USPS Is "Holding Mail Hostage," Customers Say in New Complaints
Many say the postal agency has been especially unreliable recently.
From checks to prescription medication, we entrust the U.S. Postal Service (USPS) with delivering essential items. Our mail is very important to us—and with good reason—but the USPS is not always as reliable as we'd like. In 2021, the Postal Service acknowledged its financial shortcomings and other setbacks when it introduced a new 10-year plan called Delivering for America, which is designed to get the agency back on track. Meanwhile, customers are still complaining about ongoing issues, and some are now going so far as to accuse the USPS of "holding mail hostage." Read on to learn more about the latest customer complaints.
READ THIS NEXT: USPS Is Making Even More Changes to Your Mail.
The USPS recently reported an improvement in delivery timeframes.
The Postal Service just released new delivery performance metrics on Jan. 26. According to the report, the results show "delivery performance improvements," particularly for First-Class Mail and Periodicals.
From Jan. 1 through Jan. 20, the agency said 91.7 percent of First-Class Mail and 85.3 percent of Periodicals were "delivered on time against the USPS service standard," which was an increase of .7 percent for both from USPS performance in the last quarter. And 93.9 percent of Marketing Mail was delivered on time, which was consistent from last quarter.
"The average time for the Postal Service to deliver a mailpiece or package across the nation was 2.5 days," the USPS said. "One of the goals of Delivering for America, the Postal Service's 10-year plan for achieving financial sustainability and service excellence, is to meet or exceed 95 percent on-time service performance for all mail and shipping products once all elements of the plan are implemented."
But some customers say service is actually getting worse.
Reports from customers all across the U.S. tell a different story, however.
In early January, people in Kansas City, Kansas, revealed that they had started to go days without getting their mail, Fox4 reported. "Within the past two or three weeks it's gotten worse," resident Rosemary Miller told the news outlet.
And customers in Twin Lakes, Colorado, said their service completely stopped in mid-January, according to ABC-affiliate Denver7. "The mail delivery has been very erratic to non-existent," John Alexander, who owns a cabin rental business in Twin Lakes near Buena Vista, told the station. "We did not receive mail from the 8th of January to the 18th of January."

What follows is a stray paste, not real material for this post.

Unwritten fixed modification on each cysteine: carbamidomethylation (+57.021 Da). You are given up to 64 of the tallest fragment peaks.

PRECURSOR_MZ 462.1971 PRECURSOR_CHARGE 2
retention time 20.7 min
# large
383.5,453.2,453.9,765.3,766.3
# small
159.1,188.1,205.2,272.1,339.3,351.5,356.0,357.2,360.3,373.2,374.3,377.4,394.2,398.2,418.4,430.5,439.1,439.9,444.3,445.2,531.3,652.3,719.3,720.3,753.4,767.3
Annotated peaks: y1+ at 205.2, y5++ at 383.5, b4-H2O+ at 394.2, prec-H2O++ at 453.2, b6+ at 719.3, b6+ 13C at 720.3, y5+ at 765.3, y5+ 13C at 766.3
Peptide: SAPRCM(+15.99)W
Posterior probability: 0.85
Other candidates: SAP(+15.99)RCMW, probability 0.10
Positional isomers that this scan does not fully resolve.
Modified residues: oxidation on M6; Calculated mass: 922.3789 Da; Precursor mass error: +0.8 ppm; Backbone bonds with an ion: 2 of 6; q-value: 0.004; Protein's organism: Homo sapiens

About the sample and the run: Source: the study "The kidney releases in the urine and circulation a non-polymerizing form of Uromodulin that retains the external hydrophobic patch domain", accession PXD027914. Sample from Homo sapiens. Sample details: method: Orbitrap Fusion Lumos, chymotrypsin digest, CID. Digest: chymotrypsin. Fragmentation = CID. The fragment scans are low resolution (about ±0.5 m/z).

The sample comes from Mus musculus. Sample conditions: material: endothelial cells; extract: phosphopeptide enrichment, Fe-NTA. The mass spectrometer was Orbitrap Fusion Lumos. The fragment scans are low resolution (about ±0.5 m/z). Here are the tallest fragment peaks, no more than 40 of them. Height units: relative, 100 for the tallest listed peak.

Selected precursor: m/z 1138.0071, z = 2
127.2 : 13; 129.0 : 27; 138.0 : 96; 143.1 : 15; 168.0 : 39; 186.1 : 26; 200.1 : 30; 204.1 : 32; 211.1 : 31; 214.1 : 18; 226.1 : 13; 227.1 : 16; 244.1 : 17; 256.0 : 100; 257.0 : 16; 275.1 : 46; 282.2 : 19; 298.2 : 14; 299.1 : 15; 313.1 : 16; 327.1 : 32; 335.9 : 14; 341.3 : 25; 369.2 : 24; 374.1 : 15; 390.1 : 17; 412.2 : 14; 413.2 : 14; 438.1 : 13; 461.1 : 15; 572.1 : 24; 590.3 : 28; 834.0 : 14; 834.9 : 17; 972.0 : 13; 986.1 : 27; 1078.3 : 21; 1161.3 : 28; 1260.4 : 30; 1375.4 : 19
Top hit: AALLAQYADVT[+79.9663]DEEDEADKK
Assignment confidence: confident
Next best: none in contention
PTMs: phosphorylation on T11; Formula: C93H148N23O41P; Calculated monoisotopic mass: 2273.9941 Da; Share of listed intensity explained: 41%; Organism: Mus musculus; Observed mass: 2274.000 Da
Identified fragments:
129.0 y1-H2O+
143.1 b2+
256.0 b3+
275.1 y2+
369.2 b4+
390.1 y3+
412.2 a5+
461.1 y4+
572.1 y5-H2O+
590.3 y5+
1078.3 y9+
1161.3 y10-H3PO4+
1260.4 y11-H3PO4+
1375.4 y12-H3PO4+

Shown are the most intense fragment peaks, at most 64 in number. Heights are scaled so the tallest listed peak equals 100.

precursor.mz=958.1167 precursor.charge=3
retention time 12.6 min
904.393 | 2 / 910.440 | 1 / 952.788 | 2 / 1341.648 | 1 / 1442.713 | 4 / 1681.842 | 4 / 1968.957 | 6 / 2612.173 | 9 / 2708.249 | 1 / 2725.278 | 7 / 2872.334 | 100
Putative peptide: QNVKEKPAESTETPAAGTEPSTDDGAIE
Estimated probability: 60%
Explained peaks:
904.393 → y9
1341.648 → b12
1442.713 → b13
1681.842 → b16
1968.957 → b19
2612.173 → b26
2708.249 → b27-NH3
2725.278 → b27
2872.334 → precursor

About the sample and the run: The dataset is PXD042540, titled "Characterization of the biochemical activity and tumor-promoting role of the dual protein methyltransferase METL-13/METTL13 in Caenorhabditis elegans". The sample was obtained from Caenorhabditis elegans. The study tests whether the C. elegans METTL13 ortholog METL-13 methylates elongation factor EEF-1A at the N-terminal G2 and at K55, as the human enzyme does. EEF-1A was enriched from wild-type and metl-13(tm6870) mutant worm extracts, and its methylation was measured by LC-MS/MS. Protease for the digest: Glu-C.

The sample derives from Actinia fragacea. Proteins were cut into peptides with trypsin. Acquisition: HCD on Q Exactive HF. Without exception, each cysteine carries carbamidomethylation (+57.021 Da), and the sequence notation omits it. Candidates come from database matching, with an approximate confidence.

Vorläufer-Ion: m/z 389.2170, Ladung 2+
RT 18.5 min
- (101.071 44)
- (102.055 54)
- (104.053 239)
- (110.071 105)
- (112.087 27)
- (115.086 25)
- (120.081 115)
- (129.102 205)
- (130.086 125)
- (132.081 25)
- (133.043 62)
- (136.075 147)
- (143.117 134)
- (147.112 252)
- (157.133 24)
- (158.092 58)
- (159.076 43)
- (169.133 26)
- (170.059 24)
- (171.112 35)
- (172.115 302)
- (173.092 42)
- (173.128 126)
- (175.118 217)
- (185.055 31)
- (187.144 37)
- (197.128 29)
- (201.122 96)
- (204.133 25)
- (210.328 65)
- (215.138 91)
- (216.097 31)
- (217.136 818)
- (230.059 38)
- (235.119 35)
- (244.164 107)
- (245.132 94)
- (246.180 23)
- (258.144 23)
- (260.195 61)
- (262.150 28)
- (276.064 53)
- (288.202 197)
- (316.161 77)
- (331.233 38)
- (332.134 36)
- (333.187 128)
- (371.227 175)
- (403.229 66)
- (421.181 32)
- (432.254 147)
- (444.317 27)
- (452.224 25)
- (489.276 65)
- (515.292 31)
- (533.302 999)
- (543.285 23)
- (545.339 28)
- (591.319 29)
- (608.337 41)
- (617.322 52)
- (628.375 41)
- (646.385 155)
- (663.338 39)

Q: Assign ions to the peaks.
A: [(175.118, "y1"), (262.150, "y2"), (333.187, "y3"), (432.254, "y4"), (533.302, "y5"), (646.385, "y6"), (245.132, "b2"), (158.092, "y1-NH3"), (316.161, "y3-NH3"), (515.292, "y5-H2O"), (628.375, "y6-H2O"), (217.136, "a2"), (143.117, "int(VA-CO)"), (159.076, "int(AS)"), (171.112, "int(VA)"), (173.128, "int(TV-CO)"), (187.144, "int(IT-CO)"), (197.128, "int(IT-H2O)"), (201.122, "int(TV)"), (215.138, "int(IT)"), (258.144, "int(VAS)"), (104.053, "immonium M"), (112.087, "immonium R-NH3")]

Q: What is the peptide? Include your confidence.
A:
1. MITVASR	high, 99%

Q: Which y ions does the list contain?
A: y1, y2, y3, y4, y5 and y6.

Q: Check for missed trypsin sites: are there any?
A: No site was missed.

Over in Summit County, Colorado, the story is practically the same: Andrea Godfrey, a 71-year-old Silverthorne resident, spoke with the Summit Daily about her recent experience with USPS delays, calling it a "breakdown in service" from the agency. "Being able to get our mail, being able to get it on time—it's not getting any better," she said. If anything it's worse."
Some are accusing the Postal Service of "holding mail hostage."
Mail delays can be mildly frustrating for some. But they can be truly dangerous for others—like those who are dependent on receiving prescriptions through the mail.
"There are people who need their medication," Twin Lakes resident Kelly Sweeney told Denver7. "We had no notice of what was going on. I am so disappointed that there is no contingency plan to address something like this."
Customers say they're struggling to find other ways to get their mail in such critical situations. In Twin Lakes, Alexander said the Postal Service wasn't allowing people to pick up their delayed mail at the post office. "They cannot hand it across the counter? So, you don't even have the option of driving 25 miles to the post office to pick up your mail," he told Denver7.
Meanwhile, residents in Summit County like Monika Mayer say they're battling restricted PO Box access and unreliable post office hours, with little to no communication from the USPS.
"The hours are only during the day. So for working people it's impossible to get to the post office on time," Mayer told the Summit Daily, adding that she went 10 days without access to her daily blood pressure medication. "I survived, but it definitely puts people at risk. It's affecting a lot of people, and it's not just an inconvenience. It was very stressful for me."
"They're kind of holding our mail hostage," she added.
The agency says it is working to fix these problems.
The Postal Service has acknowledged its recent shortcomings across the U.S. "We know we have not met service expectations," the USPS told Denver7 in a statement.
James Boxrud, a spokesperson for the postal agency, expressed a similar sentiment to the Summit Daily. "We know we have not met service expectations of the community," he told the newspaper. "And we are working hard to restore the respect of the public."
For its part, the USPS has put the blame squarely on staffing shortages. "In Buena Vista, we've been short as much as half of our carrier staff and our current employees are doing all they can to serve their customers," the agency told Denver7. To address this challenge, the Postal Service has been hosting job fairs across the country this month, from California to New York.
"We've been aggressively hiring since last year, even before peak season of last year. Staffing is a very large part of what we do. You need a physical carrier in your neighborhood to deliver the mail," USPS spokesperson Kim Frum told NBC-affiliate King 5 in Seattle, adding that the agency will continue to "hire aggressively" until it is fully staffed. "We understand the frustrations and we appreciate the patience and the understanding for all of our communities."
But for many customers, there is only one way they'll be satisfied with their service, no matter how it happens: "I'll be happy when I get my mail every day," Miller told Fox4.